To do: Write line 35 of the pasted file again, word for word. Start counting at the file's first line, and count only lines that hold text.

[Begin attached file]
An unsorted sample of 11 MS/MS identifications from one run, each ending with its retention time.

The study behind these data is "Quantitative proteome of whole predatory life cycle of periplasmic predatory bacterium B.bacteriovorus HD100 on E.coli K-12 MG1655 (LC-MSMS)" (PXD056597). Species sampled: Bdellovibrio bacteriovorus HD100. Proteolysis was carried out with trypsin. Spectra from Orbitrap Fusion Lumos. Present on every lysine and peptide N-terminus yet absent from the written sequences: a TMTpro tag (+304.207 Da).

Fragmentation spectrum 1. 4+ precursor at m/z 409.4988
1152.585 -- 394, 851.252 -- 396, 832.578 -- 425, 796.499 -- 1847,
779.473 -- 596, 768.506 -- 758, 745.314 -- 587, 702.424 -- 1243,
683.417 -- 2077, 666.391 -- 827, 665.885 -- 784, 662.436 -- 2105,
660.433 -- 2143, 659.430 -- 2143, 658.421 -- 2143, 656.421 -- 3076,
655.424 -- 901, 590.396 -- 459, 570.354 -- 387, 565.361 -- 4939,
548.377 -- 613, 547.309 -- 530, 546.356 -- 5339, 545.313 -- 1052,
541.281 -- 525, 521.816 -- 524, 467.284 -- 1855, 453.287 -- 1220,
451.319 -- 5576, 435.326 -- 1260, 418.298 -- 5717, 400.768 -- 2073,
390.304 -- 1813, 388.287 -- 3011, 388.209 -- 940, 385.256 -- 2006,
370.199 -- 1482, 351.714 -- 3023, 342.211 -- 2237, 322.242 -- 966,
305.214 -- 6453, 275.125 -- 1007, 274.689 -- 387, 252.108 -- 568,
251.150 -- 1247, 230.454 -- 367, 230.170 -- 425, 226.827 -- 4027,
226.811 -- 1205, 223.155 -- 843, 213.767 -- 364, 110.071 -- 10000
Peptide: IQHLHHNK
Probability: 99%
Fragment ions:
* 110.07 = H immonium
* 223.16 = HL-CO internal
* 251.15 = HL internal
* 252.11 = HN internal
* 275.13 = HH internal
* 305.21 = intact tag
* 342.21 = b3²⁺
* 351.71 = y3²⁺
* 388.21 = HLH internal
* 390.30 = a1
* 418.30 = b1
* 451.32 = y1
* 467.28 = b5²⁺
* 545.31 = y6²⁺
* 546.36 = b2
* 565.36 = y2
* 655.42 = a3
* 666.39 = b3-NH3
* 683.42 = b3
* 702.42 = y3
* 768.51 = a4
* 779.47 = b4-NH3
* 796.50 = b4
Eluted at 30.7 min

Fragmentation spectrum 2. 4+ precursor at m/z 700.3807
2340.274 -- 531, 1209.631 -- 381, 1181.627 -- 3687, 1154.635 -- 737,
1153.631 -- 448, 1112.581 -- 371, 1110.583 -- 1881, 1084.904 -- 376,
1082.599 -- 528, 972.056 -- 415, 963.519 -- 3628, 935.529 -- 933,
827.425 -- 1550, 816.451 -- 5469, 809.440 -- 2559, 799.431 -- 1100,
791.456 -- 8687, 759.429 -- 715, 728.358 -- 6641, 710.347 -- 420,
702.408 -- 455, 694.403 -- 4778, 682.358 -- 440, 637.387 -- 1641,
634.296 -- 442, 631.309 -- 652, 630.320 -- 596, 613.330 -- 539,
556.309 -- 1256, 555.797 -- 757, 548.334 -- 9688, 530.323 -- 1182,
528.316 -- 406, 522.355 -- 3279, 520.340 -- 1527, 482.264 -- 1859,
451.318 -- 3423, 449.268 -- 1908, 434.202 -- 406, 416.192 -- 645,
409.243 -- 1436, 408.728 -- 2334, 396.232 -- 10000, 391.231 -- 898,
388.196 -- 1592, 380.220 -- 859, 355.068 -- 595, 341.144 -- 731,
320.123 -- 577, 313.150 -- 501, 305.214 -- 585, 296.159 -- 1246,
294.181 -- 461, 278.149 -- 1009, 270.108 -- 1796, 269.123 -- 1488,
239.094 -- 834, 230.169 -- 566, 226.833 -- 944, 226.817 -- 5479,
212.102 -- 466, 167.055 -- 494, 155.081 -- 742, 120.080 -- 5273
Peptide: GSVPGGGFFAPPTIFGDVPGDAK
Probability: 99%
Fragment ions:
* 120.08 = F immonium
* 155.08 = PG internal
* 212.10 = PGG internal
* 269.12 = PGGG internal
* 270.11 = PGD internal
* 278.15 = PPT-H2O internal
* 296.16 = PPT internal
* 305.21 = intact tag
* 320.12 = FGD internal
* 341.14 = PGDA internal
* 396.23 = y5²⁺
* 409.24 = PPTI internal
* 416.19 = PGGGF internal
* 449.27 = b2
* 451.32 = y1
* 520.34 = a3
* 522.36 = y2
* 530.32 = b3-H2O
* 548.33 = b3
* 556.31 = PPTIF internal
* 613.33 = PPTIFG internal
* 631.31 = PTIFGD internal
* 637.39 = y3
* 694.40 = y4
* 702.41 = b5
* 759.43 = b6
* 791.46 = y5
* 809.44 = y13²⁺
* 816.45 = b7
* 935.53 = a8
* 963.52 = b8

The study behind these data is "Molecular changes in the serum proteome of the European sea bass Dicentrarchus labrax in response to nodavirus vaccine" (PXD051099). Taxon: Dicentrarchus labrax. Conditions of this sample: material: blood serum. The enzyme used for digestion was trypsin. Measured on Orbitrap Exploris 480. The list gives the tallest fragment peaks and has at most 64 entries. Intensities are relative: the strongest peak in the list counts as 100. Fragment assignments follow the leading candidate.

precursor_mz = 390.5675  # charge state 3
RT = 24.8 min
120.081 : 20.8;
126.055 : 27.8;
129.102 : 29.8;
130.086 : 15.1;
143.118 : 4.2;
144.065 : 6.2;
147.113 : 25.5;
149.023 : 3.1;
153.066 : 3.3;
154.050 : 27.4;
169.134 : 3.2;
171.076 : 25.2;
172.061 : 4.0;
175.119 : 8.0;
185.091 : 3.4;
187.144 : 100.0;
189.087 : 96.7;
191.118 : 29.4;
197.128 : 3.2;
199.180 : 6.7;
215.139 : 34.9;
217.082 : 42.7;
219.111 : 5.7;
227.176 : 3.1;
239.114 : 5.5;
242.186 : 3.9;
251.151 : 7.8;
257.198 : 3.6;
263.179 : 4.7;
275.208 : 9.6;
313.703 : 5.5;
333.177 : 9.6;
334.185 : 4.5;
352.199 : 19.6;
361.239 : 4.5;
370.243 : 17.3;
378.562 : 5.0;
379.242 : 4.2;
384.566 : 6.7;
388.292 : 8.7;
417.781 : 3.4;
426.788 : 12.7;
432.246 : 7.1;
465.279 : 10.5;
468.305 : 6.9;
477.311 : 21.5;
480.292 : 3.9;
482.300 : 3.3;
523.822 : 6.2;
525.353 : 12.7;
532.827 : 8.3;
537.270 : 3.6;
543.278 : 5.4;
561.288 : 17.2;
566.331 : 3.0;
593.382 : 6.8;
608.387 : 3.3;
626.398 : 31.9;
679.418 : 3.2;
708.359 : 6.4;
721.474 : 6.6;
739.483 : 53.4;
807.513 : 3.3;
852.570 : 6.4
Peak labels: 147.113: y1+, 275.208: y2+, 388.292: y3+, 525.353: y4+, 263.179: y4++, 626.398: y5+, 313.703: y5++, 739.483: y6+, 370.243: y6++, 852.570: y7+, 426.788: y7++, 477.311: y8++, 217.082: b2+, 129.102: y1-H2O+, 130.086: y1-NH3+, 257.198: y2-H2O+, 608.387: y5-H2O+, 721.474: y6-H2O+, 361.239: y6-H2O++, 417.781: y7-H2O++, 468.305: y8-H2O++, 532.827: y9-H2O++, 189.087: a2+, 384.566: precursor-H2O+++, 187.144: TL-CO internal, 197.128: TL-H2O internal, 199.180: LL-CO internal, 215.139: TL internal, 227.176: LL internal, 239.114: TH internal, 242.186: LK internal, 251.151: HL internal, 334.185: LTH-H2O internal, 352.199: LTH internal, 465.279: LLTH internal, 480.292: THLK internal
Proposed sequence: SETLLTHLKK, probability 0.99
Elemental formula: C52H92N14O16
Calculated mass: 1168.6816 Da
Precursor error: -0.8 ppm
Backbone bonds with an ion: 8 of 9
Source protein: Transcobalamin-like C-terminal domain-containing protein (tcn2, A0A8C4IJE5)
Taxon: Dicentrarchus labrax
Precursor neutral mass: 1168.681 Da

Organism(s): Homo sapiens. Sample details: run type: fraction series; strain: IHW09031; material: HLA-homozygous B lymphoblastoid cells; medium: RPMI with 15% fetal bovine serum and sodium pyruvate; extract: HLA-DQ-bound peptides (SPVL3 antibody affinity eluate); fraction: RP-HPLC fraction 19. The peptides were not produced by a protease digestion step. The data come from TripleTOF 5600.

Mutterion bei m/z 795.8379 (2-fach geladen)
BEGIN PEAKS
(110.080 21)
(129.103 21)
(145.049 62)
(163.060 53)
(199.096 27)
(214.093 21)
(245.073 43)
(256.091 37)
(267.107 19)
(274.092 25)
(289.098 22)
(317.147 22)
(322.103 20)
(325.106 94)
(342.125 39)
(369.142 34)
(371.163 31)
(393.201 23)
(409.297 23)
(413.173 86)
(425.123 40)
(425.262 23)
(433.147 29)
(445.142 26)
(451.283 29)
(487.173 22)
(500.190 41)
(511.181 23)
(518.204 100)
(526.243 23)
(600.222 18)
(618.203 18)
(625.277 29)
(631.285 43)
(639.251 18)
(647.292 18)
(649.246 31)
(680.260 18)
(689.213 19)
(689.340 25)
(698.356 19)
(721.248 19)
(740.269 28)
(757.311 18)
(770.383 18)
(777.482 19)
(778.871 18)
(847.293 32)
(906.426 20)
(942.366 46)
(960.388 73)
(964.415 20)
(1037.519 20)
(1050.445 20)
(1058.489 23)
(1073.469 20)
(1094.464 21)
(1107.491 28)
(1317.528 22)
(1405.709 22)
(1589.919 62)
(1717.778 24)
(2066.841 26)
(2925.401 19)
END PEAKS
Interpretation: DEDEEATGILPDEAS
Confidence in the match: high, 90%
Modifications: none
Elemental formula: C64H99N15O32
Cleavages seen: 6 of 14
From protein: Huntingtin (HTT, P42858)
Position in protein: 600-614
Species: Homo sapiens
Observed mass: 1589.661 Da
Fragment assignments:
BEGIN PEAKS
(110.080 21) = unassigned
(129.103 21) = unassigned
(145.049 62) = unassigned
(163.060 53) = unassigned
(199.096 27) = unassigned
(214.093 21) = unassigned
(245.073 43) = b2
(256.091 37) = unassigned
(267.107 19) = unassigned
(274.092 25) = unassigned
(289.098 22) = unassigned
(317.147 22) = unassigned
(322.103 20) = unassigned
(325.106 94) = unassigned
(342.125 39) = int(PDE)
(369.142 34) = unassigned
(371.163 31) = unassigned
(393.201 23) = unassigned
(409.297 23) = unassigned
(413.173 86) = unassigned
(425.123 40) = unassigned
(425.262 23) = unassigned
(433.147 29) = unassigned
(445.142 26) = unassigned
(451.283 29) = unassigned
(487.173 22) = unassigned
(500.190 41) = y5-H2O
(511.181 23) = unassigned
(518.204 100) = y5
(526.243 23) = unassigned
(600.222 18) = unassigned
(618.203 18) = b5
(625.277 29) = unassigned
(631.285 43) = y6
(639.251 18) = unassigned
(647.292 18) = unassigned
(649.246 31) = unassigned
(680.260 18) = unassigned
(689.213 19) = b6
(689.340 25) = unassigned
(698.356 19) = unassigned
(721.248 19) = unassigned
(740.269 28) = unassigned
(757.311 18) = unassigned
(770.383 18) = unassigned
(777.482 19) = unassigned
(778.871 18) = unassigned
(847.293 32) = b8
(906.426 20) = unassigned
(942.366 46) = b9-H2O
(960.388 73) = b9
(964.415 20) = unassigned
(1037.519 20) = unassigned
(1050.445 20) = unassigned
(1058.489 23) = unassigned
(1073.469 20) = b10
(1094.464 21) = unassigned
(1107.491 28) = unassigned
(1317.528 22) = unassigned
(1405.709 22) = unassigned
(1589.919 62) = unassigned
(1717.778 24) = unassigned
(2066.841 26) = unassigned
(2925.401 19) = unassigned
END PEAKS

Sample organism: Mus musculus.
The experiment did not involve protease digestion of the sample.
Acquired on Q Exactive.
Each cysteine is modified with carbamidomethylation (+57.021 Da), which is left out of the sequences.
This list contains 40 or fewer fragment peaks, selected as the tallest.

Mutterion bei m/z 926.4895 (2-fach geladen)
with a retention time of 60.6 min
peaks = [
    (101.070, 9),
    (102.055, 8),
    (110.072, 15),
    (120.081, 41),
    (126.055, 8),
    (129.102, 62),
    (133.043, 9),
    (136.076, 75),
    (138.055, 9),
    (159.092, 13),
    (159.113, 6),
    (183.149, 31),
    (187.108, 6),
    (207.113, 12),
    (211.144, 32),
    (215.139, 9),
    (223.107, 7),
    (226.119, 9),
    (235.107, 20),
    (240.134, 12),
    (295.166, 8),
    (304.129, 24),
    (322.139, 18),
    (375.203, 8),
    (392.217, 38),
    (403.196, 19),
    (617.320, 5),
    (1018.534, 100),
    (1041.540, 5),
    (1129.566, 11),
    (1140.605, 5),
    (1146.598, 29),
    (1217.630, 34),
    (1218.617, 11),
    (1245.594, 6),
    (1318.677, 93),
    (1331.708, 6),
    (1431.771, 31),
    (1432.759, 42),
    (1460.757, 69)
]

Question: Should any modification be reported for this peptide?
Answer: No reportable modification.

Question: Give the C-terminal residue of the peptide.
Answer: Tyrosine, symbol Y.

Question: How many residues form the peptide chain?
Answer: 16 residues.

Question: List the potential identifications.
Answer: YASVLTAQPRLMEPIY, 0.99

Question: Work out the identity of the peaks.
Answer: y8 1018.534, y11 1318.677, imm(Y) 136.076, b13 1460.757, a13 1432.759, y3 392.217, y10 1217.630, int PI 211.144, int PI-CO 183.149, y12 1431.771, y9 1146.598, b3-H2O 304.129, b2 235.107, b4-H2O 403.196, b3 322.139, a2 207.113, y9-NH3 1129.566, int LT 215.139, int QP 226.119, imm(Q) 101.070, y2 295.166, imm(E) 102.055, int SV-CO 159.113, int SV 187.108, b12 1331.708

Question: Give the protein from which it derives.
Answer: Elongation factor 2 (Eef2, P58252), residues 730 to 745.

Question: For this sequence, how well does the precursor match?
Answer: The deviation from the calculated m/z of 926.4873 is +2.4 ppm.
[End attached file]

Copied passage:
* 565.36 = y2